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"Forensics for Prosecutors" mentions backdoor in TrueCrypt (page 15) [pdf] (cryptome.org)
134 points by jhickner on Sept 4, 2013 | hide | past | favorite | 57 comments

The reference to the names "Detective Stu Pitt" and "Detective Laughlin Foo" on the last page has me wondering about this. They both really, really sound like joke names. The similarity to the presenter's name (first slide) from the real North Dakota State Attorney's Association (NDSAA) presentation (http://www.ndsaa.org/Computer_Forensics_for_Prosecutors.pdf) also seems suspicious.

It has the look that somebody took the real NDSAA presentation, tweaked it up, and released it as a hoax.


Here's a site that seems to be hosting the same PDF as part of an article dated 1 April 2013: http://www.techarp.com/showarticle.aspx?artno=770

I dug a little further. Not only is there "Detective Stu Pitt", there's also "Laughlin Foo" for the next day's presentation, and the link at the bottom is for the North Dakota State Attorney's Association, though the only state mentioned (and whose seal is used) is Oregon. This is phony.

took less than an hour for the hoax to be revealed.. :)

A few gems in here besides the TrueCrypt statement, mainly that Apple iCloud and Dropbox are named, and the legal framework is touched upon.

  All cloud stored content are automatically hash-scanned
  and image-analyzed by their service providers and
  infringing content reported to NCMEC (p16)

  Mobile content are automatically scanned when they are
  synced with cloud storage like Apple iCloud or Dropbox.
  Mobile devices that are not cloud-synced can be accessed
  by their respective vendors (p16)
If I am reading this correctly, when you upload something to Apple iCloud or Dropbox, there is a background process which generates a hash of your content, then compares that hash with infringing content? What defense do companies have? What about proof that these claims are true (sources, etc)? Can anyone just leak a document that claims XYZ tech company spies on its users and everyone takes this as fact?

  Vendors are legally and commercially prevented from
  acknowledging their backdoors. Defense will not be
  able to prove their existence (p16)
Great, blanket denial either way! I hope this is a hoax!

You missed a big one there.

    Mobile devices that are not cloud-synced can be accessed 
    by their respective vendors 
Essentially; iOS and Android have a remote backdoor available to the US government.

I think they're speaking about system dumps at the manufacturer level.

For example, I'm fairly confident that the data on Motorola devices can be read completely using USB from bootloader mode without any data modification (using tools like RSD Lite or sbf_flash). By itself that wouldn't get past OS-level encryption, though. That bootloader is entirely Motorola's with functionality and communication protocols dating back to before the pre-Android razr flip phones (from what I could tell back when I was doing battle with the XT720).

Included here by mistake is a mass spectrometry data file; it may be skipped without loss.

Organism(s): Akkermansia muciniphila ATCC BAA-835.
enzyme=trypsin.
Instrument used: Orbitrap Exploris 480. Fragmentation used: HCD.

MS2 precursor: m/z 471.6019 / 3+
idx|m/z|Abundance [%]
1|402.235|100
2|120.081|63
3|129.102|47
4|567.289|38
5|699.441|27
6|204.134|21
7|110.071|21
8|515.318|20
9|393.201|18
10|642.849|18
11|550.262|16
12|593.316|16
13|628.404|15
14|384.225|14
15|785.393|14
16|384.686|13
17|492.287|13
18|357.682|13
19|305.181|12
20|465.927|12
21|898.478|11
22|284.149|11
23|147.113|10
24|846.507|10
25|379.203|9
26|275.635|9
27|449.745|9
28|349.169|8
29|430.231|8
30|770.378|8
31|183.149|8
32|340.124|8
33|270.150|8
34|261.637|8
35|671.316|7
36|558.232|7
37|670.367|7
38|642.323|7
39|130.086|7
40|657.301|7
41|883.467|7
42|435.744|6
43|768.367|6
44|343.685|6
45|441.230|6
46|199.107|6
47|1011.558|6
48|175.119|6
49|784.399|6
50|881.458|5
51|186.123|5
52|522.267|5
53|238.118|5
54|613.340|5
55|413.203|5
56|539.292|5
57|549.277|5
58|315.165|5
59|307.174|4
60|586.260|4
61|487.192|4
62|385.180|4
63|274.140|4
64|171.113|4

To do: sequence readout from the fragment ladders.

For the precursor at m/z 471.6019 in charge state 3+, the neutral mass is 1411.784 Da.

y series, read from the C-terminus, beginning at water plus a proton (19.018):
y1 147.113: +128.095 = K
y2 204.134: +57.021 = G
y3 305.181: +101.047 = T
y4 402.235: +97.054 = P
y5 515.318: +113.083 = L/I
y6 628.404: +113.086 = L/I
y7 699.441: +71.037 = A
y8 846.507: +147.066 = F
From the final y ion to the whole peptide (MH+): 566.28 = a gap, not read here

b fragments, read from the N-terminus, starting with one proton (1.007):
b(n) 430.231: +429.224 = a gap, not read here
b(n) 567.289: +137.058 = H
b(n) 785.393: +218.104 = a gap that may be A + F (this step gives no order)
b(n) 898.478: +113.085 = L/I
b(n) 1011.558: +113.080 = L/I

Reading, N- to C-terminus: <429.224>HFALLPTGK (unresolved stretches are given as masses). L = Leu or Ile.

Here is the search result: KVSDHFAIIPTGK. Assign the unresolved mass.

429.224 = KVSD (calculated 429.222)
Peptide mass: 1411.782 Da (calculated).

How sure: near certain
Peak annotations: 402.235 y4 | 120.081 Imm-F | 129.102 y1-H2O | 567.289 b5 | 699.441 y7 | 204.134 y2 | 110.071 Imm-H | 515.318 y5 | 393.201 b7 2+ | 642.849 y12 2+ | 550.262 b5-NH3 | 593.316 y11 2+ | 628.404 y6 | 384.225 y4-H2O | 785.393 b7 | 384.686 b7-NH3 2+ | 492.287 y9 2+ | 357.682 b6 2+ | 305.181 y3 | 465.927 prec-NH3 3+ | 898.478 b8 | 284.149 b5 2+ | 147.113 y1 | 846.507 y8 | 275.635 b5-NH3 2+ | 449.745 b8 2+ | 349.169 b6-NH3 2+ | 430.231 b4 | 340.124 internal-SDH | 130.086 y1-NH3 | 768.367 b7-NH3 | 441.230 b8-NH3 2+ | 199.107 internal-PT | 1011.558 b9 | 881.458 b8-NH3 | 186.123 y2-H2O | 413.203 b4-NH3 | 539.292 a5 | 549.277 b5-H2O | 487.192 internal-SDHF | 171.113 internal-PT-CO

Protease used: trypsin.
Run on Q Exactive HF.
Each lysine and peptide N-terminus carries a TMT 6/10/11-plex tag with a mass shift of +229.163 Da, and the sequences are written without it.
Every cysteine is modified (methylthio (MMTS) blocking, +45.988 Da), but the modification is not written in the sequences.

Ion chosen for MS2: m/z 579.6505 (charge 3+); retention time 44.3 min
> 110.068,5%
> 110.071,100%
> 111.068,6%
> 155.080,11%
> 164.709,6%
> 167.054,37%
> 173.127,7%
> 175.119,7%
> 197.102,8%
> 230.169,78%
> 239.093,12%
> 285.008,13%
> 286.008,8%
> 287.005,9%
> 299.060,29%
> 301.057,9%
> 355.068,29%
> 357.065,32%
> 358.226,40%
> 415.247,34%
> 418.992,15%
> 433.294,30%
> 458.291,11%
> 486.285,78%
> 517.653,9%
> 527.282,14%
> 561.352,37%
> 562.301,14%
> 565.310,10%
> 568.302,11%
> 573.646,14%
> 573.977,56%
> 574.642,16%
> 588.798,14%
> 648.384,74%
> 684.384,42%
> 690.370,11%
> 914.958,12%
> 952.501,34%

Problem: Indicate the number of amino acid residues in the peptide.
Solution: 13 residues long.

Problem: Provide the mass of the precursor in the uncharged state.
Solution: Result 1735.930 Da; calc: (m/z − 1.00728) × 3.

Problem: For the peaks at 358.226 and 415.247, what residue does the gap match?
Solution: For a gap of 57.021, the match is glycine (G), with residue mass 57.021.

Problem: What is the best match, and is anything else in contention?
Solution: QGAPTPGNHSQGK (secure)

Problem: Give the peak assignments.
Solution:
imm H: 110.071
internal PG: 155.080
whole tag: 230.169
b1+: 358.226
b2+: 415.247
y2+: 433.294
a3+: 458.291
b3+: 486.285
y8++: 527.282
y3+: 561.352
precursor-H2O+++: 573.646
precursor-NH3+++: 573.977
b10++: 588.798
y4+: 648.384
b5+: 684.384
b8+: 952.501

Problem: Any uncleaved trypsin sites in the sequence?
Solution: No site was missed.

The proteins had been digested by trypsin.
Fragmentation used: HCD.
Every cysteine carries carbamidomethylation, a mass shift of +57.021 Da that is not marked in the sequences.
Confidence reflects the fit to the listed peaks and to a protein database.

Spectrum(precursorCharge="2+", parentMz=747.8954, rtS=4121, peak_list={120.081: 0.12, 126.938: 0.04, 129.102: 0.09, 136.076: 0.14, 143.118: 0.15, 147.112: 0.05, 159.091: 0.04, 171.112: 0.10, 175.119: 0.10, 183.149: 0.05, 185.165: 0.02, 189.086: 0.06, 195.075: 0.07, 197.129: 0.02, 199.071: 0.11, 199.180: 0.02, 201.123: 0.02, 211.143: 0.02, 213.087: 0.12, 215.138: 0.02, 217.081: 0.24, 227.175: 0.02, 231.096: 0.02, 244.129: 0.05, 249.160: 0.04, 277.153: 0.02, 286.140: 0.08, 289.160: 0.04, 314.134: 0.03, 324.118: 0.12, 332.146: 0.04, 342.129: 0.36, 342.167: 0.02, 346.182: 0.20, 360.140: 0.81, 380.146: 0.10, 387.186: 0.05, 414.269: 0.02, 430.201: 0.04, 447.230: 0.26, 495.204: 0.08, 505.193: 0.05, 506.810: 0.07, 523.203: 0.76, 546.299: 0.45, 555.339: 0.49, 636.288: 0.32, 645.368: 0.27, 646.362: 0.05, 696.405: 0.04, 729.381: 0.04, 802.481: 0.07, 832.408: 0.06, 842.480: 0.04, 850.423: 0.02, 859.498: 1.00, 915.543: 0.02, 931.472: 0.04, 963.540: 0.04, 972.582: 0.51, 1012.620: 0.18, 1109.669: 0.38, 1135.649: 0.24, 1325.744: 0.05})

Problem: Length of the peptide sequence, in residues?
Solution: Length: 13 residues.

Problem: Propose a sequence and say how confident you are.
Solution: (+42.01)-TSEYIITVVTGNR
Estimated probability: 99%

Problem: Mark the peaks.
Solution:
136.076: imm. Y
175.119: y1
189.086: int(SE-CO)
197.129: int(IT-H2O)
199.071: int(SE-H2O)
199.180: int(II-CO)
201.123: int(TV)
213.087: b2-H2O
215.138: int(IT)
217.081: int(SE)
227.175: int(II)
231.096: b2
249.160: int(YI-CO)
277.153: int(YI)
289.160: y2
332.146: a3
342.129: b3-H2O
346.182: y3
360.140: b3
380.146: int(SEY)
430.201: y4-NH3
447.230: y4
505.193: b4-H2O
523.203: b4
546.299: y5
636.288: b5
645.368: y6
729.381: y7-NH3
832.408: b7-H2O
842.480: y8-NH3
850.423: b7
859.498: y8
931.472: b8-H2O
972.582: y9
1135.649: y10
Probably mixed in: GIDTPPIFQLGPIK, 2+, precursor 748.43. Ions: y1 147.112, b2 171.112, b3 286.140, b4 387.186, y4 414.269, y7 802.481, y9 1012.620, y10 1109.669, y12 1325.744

On the other hand, passphrases for boot security on mobile devices are often extremely weak (pin or what-have-you) and easy to brute force (assuming there is a backdoor to access the TPM contents or whatever it's called on ARM/OMAP/etc if it uses that sort of thing)


I was thinking... "Wow... why is this guy worried about Dropbox?"

The Dropbox problem is solvable... just don't use Dropbox.

But how are you going to use a phone without using iOS or Android. (All of the other mobile OSes are probably backdoored as well)

I wonder if my next pone should be Mozila-based.

With regards to FileVault for Mac, some friends who used to work as Geniuses at the Apple Store have mentioned having to request special software from corporate that would fix or recover FileVault in some way - they weren't clear and said it was not something they were supposed to talk about. Obviously I'd take the info with a grain of salt, but based on the news lately...

I had an conversation regarding FileVault with the geniuses recently too.

    > Oh we see [your MacBook] has a password, would you be able to write it down here?
    Haha, nope!
    > Any, uh, reason not to?  
From a conversation later on, apparently not many people opt not to give up their keys. I'm not sure why they pushed me to give it up either, the geniuses know full well that they can just boot their diagnostics disk without the password anyway.

Bear in mind that the default setup for Apple's FileVault also sends a copy of the encryption key to Apple too (associated with your AppleID), where presumably there is access granted to the US government also (willing or unwilling).

> Bear in mind that the default setup for Apple's FileVault also sends a copy of the encryption key to Apple too (associated with your AppleID), where presumably there is access granted to the US government also (willing or unwilling).

If anyone else is curious about this see the recovery key sections on http://support.apple.com/kb/HT4790